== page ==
Recently, while working in the collection, I came across a book that I haven’t seen for awhile: New French country: a style and source book by Linda Dannenberg (2004). When I came to the story about a tiny walk-up apartment in Avignon with a bedroom overlooking the Palais des Papes, I almost wept.
The ancient city of Avignon is a world heritage site with the famous bridge of nursery-rhyme song; the ruins today extend only part way across the Rhone River. The papal palace was built in the 14th century, when the city was the seat of the papacy.
In 2007, I travelled there and stayed in a hotel about a five-minute walk from the Palais – that is, it was five-minute walk once you knew the way. Narrow streets are a tangled maze that radiate out from a central plaza, the Place de l’Horloge. When you go the wrong way – which I frequently did – you literally hit the wall. The old city is surrounded by stone fortifications that made the popes feel secure and now are very handy for the disoriented tourist.
Among the many charms of my trip was finding that the homes and villages in rural France really do look like the pictures in the books and Kodak moments are everywhere you turn.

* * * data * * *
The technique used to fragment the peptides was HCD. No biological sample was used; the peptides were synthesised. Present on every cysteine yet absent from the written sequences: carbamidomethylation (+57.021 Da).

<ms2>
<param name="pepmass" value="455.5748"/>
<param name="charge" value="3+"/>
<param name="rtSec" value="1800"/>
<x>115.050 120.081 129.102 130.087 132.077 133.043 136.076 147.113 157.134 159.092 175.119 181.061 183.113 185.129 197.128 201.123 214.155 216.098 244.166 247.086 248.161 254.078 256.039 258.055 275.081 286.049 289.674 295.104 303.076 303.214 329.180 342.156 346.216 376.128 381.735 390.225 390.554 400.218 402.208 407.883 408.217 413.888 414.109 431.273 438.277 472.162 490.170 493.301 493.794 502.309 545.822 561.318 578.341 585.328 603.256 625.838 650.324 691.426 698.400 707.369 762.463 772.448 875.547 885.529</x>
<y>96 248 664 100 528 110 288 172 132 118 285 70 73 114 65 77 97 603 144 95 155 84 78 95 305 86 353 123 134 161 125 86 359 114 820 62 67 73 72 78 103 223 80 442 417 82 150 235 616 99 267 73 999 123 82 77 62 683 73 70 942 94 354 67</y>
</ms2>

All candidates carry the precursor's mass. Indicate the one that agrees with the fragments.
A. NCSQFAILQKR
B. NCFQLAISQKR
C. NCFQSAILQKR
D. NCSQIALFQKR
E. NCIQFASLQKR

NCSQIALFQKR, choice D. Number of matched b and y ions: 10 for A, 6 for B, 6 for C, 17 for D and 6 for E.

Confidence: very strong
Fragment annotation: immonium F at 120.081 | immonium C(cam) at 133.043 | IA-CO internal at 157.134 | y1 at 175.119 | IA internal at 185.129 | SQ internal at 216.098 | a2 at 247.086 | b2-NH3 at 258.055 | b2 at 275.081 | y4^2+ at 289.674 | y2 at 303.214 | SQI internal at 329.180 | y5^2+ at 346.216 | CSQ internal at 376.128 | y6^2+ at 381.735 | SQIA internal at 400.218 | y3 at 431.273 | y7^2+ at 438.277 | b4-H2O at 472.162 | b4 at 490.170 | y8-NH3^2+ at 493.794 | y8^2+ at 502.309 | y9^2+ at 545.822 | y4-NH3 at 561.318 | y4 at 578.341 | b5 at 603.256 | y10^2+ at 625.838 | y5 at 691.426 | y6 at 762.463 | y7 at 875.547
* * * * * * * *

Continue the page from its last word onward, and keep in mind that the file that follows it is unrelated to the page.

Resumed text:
From Avignon I travelled to a rural writer’s retreat in La Roque-Alric, at the summer home of Canadian author Marianne Ackerman, who is based in Montreal. Her latest novel, Piers Desire (2010), is set in Avignon where she and her husband lived and worked for many years. Piers, the central character, is a sexually repressed, middle-aged Canadian author living with a feisty but elegant landlady and her nubile niece. The plot romps around unresolved family issues, a jealous and scary boyfriend, seething desires and unexpected couplings.
Ackerman's retreat included leisurely evening meals with rambling discussions about story writing, a workshop on food writing and an afternoon’s outing through wine country. We visited the village of cookbook writer Patricia Wells whose memoir includes one of my favourite recipes for eggplant (p. 212).
I’m not alone in my infatuation with all things French. In our catalogue, a search with subject keywords “France decoration” yields about 100 titles. (To say nothing about food, wine, architecture, gardens, etc.) French style has many flavours besides country, so expect future excursions.
Next blog: More books on French country style from the collection.